Meanwhile, in Finland, a study was conducted on a group of teenagers taking part in a gambling game. In this study by the Helsinki Aalto University,  the stakes were low  but while gambling,

  • for 1/4 of the time music they liked was played in the background
  • for another 1/4 of the time music they disliked was played in the background
  • for the remainder of the time, the game was played in silence.

The Findings

Do You Know What Your Kids Are Listening To?

The sound of their favorite songs increased risk-taking compared to silence.

The Conclusion

Listening to your favorite music may subconsciously increase risk-taking. It may also lead to uncharacteristic or unethical behavior.

What do you think?

I would love to hear from you.

Any questions, comments or suggestions will be greatly appreciated.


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Sources  Limelight: Australia’s Classical Music & Arts Magazine, Jan.10, 2014.

                 Limelight:Sharon Benson, Sept.2, 2015.

USC News, Dec.5, 2014

Photos Courtesy Pixabay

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Insomnia & Classical Music Music

Classical Music & Insomnia

“As the day turns into night, keep your worries out of sight.

Close your eyes and go to sleep. All your thoughts are yours to keep.”

Ideally, we sleep 1/3 of our lives on average. But how much do we know about sleep?  What are the reasons for insomnia and what is the cure?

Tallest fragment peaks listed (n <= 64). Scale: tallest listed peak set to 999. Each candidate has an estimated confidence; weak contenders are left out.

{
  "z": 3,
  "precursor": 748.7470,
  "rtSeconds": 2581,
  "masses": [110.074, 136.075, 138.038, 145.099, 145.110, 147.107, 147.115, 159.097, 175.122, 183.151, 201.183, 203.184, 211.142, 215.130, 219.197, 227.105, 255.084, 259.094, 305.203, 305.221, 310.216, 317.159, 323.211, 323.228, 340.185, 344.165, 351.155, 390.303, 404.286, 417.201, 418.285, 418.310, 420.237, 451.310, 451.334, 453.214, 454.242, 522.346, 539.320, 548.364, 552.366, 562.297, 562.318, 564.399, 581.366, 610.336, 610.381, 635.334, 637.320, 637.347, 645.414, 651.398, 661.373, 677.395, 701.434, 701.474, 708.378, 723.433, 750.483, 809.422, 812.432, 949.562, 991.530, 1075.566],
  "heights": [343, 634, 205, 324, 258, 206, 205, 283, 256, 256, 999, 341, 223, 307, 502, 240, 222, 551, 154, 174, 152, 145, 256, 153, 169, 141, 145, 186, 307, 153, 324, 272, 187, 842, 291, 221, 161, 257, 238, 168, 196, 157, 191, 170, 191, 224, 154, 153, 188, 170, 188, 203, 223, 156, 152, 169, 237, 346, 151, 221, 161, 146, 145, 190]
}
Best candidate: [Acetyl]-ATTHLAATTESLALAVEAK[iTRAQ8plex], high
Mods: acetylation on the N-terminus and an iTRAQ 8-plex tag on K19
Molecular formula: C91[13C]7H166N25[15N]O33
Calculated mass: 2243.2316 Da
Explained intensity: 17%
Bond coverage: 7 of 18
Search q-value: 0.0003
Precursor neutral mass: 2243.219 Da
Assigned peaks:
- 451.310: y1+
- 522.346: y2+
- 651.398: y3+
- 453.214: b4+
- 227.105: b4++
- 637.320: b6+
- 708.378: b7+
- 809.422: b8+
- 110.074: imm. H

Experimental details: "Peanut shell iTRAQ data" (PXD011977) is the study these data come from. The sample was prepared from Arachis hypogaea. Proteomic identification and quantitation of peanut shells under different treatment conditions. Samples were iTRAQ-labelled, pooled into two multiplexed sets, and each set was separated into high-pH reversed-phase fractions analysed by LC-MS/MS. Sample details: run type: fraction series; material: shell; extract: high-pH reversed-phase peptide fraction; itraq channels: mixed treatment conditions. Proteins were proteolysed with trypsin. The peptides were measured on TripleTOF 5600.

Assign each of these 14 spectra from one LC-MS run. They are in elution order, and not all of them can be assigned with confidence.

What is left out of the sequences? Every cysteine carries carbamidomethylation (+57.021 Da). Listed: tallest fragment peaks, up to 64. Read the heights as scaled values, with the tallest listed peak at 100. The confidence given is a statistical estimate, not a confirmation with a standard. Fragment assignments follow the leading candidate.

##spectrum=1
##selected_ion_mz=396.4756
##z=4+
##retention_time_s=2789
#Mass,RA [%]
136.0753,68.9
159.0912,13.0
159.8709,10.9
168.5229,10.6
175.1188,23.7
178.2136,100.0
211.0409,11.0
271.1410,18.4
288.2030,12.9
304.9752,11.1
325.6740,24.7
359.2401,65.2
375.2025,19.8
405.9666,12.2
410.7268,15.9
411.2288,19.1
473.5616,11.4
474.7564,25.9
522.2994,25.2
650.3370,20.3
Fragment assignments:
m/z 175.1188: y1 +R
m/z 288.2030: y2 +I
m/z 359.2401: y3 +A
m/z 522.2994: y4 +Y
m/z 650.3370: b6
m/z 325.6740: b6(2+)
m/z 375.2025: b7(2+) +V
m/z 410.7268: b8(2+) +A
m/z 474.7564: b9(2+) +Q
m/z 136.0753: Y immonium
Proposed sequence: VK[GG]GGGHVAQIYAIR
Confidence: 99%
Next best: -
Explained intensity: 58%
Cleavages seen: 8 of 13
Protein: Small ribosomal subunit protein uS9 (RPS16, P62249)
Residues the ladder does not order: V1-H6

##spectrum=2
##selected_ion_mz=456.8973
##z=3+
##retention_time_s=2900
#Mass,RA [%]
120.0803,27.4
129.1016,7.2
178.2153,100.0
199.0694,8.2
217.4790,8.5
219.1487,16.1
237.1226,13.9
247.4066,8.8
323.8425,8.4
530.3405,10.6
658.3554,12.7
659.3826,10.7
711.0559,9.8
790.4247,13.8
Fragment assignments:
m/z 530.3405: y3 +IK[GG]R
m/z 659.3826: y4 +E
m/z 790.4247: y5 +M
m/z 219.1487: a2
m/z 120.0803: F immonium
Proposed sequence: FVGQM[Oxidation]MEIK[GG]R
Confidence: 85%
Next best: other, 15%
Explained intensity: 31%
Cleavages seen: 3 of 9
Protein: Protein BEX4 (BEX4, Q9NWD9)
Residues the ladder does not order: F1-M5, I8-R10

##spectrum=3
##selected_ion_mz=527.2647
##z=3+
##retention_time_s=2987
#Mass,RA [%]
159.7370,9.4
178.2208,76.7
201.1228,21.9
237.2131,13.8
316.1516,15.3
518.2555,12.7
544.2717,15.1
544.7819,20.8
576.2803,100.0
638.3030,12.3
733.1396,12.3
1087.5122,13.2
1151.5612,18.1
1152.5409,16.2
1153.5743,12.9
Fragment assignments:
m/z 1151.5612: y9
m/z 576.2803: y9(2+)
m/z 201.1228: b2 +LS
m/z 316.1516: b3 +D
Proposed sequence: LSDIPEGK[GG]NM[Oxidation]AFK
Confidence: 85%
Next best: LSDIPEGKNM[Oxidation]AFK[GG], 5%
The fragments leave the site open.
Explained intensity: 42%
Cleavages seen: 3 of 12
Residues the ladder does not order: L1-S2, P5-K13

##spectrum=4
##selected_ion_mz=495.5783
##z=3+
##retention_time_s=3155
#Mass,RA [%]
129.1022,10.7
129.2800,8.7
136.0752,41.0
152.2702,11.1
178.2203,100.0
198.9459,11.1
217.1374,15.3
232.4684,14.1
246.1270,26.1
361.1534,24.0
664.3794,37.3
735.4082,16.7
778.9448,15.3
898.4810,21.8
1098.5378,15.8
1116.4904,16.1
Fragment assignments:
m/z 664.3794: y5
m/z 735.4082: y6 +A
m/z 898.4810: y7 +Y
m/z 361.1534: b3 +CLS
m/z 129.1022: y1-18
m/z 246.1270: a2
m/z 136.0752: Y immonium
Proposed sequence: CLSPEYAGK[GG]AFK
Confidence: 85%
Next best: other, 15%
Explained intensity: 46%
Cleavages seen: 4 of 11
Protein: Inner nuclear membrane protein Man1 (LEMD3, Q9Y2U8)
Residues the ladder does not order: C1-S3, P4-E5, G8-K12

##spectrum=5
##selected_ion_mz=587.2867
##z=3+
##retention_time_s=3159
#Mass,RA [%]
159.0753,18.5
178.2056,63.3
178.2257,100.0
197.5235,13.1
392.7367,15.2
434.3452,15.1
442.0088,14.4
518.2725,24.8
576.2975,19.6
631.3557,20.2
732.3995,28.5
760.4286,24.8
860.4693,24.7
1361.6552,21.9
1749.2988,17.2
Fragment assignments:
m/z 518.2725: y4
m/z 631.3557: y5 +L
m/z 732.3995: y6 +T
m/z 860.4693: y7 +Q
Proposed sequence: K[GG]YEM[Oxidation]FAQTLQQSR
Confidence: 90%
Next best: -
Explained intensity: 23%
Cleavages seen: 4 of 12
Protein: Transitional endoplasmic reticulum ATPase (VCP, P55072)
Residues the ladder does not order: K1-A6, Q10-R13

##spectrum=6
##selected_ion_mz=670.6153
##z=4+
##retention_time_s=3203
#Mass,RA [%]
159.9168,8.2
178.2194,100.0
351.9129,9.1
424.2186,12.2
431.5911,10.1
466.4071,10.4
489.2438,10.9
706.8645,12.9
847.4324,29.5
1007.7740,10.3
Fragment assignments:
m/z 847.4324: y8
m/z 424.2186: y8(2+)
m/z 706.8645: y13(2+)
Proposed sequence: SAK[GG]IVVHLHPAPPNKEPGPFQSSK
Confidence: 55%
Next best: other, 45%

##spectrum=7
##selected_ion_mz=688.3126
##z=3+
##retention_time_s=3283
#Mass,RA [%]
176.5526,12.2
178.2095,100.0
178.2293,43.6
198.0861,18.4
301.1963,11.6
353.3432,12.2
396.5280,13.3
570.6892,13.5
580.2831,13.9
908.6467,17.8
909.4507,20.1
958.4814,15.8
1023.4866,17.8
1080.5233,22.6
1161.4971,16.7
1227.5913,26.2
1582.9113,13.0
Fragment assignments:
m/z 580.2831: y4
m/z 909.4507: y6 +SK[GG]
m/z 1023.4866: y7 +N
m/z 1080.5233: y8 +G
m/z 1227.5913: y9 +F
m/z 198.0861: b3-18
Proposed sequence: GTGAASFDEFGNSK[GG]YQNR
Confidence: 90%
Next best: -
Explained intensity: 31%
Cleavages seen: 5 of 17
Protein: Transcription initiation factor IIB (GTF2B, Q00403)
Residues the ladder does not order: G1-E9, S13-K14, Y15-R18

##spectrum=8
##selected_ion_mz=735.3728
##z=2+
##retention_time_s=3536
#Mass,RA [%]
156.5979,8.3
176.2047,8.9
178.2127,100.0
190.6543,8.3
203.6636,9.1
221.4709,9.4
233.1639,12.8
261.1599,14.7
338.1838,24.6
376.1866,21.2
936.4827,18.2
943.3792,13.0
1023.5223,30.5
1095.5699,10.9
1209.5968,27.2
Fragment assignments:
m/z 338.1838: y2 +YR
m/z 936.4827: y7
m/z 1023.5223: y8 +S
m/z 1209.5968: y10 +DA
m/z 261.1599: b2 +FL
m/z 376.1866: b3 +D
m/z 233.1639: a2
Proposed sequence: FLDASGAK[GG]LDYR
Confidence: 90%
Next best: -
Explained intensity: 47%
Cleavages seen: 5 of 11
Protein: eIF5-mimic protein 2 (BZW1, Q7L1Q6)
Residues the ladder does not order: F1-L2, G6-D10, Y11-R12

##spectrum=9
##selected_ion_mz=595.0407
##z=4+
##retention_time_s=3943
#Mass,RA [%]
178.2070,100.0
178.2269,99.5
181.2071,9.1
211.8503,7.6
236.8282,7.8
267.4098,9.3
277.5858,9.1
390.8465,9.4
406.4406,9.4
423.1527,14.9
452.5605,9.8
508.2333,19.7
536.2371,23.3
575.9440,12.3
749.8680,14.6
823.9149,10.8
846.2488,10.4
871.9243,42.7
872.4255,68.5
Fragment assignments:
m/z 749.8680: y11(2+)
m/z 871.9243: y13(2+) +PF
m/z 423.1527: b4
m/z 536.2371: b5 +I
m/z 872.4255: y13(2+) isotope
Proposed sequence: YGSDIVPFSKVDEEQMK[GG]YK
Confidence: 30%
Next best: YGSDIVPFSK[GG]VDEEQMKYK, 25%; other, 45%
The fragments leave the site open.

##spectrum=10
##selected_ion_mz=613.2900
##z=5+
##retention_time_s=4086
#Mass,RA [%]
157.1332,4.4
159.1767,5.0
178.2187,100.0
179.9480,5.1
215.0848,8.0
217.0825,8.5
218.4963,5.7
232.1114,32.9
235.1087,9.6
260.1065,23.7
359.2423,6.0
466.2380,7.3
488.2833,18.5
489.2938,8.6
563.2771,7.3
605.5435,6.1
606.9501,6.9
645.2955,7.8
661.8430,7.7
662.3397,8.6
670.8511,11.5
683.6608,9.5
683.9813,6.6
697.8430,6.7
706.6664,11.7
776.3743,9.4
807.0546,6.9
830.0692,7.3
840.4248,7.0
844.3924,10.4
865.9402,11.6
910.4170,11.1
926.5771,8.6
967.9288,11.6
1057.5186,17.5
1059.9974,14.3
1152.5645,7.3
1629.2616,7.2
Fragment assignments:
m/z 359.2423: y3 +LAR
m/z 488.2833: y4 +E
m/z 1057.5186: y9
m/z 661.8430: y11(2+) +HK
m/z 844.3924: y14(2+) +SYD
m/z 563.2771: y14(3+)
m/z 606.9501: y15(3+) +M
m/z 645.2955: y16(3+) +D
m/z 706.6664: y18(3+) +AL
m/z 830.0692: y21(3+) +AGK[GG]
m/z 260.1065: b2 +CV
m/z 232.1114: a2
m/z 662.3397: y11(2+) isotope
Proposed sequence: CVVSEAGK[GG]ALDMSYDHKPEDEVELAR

What part does music and particularly, classical music play in sleep inducement?

A record not to attempt

The world’s record for a period without sleep is:

18 days, 21 hours, 40 minutes

However, if you aspire to break that record, be prepared for hallucinations, paranoia, and blurred vision and a host of other symptoms.

         Causes Of Insomnia

Stress

Lack of exercise

Irregular bedtime schedules

Eating too much late in the evening

Caffeine, nicotine, and alcohol

Heat

Medication

Sleep Needs

  • Women need an hour  more sleep than men
  • School-aged children  8 – 11 hours
  • Teens need about 10-hours of sleep.
  • About 10% of people suffer from sleep apnea – i.e. they stop breathing for a very short time (from a few seconds to minutes) while they sleep.

Simple Sleep Secrets

Ambiance – Keep bedroom comfortable

Distractions –  remove tv from in the bedroom

Sleep ritual – go to bed approx. same time every night

drink a glass of warm milk

-take a bath

listen to calming music

Can Music Arrest Insomnia?

Regardless of the causes, quantitative evidence strongly suggests that music, in particular, classical music, can induce sleep.

A friend of mine tells me that watching tv late at night puts him to sleep.